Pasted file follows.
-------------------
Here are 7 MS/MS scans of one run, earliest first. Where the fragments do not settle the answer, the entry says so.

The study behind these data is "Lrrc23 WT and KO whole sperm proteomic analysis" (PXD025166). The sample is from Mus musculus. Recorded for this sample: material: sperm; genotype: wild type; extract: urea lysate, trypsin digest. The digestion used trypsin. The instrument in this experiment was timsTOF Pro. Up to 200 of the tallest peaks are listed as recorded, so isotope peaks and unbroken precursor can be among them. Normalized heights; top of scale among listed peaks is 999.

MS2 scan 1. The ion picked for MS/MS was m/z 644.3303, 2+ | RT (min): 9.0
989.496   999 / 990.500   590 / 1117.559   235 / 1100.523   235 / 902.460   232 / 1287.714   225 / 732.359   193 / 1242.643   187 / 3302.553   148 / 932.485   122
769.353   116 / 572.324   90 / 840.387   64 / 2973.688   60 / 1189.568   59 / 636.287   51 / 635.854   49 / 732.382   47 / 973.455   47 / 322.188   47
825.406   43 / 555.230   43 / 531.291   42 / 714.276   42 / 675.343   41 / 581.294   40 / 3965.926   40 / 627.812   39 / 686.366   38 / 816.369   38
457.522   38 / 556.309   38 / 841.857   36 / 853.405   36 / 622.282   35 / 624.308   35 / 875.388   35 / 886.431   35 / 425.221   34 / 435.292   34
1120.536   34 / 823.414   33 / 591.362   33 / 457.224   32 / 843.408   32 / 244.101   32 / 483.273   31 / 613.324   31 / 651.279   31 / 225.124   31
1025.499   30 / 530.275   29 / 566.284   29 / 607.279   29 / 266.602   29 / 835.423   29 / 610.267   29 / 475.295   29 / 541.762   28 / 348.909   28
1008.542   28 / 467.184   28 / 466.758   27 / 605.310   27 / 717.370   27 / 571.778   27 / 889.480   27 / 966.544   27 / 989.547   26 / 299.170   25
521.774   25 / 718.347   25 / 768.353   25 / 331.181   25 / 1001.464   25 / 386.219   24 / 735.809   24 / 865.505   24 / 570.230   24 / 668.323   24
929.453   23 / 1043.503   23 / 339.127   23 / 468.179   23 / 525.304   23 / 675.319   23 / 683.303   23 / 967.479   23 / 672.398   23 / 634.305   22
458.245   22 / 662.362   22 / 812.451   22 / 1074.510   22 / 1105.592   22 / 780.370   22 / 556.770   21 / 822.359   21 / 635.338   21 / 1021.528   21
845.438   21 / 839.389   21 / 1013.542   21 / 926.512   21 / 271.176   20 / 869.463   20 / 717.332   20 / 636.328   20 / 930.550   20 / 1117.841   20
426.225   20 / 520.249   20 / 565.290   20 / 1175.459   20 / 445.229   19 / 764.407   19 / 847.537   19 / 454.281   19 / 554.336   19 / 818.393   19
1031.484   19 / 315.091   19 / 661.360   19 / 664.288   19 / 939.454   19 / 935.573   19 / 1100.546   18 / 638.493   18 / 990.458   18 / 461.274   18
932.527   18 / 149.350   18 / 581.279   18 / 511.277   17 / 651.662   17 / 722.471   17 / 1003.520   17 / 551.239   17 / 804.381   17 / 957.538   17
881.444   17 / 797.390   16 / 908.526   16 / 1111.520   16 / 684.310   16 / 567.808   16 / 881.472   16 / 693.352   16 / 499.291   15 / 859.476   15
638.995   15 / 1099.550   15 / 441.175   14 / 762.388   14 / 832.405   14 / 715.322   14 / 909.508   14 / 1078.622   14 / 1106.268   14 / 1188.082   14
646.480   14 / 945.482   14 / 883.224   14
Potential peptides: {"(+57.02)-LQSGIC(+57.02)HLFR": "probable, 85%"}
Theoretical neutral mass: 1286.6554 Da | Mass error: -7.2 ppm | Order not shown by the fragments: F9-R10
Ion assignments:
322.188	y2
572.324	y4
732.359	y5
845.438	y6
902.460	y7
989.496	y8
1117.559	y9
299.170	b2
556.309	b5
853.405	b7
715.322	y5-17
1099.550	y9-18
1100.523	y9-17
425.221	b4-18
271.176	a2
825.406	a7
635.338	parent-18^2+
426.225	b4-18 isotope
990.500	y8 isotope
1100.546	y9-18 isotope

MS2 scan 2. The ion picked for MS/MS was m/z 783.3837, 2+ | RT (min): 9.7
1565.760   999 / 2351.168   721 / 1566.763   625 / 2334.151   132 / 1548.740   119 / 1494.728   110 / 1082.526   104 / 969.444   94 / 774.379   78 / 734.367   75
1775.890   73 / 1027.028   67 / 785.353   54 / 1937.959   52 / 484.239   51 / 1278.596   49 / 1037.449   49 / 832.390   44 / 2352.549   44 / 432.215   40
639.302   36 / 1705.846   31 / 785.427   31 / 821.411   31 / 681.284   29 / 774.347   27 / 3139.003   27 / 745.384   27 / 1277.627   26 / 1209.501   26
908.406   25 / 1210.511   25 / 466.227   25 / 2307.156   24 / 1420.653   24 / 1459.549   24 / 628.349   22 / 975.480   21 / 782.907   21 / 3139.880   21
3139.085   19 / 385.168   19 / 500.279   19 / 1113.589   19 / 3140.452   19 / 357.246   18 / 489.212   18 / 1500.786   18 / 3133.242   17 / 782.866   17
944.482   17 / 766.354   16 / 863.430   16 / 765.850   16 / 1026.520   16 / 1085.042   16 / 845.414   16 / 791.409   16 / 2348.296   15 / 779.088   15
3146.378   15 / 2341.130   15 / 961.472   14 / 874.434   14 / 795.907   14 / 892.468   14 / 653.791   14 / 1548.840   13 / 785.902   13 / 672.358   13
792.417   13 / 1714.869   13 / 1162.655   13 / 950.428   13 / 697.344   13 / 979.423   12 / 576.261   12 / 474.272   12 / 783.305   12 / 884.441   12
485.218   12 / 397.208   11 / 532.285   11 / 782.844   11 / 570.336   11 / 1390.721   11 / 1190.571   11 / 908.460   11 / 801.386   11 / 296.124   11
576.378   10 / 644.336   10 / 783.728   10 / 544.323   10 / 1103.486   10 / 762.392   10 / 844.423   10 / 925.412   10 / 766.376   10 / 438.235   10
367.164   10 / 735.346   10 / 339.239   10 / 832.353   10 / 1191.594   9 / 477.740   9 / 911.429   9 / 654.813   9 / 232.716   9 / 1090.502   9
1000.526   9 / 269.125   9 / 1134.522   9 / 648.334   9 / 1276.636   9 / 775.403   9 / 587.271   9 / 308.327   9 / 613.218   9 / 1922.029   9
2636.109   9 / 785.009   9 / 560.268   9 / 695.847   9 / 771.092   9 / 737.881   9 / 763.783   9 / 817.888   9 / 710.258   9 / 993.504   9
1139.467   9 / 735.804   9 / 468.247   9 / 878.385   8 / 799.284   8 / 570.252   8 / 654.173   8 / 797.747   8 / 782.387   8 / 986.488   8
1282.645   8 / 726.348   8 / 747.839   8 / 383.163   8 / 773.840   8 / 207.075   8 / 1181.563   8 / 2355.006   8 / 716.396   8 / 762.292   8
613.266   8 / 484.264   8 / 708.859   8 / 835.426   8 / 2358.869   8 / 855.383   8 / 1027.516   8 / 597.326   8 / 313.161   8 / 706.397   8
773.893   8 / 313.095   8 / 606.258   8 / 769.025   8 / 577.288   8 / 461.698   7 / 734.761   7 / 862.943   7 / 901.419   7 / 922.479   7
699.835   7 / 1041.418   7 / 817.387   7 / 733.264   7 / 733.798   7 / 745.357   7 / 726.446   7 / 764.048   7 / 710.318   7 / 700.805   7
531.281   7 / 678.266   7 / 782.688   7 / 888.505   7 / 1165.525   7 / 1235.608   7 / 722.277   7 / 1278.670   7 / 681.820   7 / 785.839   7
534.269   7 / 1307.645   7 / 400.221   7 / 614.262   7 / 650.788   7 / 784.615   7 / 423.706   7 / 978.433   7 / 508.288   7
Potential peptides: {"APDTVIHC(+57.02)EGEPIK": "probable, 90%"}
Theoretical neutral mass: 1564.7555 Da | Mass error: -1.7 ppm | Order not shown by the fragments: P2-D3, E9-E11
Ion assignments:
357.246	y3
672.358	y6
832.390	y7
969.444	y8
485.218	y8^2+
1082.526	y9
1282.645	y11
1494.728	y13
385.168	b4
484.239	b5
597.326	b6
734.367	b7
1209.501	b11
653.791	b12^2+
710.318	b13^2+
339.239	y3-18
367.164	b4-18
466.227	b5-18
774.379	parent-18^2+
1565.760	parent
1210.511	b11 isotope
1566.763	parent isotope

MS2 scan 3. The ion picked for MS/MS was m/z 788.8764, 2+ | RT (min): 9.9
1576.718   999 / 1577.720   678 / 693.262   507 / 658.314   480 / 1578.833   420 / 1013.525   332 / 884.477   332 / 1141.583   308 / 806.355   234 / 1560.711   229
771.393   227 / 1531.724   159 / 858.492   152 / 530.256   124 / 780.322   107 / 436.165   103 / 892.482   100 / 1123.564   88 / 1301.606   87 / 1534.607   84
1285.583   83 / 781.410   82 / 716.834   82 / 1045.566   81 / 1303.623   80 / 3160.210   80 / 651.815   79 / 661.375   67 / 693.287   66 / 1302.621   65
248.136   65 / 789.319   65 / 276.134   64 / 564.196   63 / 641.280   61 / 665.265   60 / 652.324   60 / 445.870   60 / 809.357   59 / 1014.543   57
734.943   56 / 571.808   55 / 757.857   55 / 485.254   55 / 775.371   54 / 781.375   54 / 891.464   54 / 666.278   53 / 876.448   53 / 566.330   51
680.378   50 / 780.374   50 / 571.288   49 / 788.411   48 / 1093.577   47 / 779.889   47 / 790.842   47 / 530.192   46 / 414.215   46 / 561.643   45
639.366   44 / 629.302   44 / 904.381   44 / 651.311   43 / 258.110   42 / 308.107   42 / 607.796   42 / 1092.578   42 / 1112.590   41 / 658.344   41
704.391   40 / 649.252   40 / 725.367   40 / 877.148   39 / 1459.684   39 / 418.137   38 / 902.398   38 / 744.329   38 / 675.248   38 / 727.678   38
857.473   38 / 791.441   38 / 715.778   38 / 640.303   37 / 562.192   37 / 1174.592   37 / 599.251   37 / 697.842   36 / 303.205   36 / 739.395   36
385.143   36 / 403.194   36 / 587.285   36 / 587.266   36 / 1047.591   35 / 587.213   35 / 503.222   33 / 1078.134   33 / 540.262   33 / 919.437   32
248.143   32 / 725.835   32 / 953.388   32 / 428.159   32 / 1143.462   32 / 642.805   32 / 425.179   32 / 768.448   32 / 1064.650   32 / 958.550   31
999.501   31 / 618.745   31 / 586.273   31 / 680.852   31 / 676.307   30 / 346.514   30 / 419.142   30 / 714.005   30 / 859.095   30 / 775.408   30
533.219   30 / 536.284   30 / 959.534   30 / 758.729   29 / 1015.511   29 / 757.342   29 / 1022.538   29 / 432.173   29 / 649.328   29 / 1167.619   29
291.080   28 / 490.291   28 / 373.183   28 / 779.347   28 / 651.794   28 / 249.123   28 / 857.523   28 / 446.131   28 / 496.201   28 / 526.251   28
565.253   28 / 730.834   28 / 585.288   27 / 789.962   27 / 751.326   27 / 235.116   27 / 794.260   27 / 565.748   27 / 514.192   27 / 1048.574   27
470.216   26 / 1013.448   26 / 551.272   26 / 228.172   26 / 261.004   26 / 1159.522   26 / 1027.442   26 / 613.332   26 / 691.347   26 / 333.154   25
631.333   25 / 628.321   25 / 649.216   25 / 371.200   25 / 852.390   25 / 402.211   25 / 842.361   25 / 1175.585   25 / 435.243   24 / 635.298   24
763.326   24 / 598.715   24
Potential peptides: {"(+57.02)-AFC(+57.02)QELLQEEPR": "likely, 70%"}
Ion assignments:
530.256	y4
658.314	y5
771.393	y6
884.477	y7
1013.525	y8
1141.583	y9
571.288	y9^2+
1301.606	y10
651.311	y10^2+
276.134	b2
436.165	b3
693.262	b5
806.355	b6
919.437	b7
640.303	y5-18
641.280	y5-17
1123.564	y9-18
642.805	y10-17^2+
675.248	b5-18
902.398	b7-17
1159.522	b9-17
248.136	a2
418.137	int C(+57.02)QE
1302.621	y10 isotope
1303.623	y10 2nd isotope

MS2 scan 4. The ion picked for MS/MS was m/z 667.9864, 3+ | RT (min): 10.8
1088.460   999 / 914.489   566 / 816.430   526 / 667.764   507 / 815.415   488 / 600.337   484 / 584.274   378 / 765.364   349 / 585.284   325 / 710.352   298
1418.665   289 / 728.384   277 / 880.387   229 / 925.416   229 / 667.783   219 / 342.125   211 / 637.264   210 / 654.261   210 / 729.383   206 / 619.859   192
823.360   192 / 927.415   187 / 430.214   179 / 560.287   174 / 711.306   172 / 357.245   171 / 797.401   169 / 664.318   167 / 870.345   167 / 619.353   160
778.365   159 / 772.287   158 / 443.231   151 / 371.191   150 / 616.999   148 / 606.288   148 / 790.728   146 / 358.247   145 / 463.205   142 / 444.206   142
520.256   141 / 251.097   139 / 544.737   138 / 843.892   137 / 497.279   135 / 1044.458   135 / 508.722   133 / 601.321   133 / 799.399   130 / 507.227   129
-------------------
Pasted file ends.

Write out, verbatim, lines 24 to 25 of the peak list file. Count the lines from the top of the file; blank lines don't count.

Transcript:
322.188	y2
572.324	y4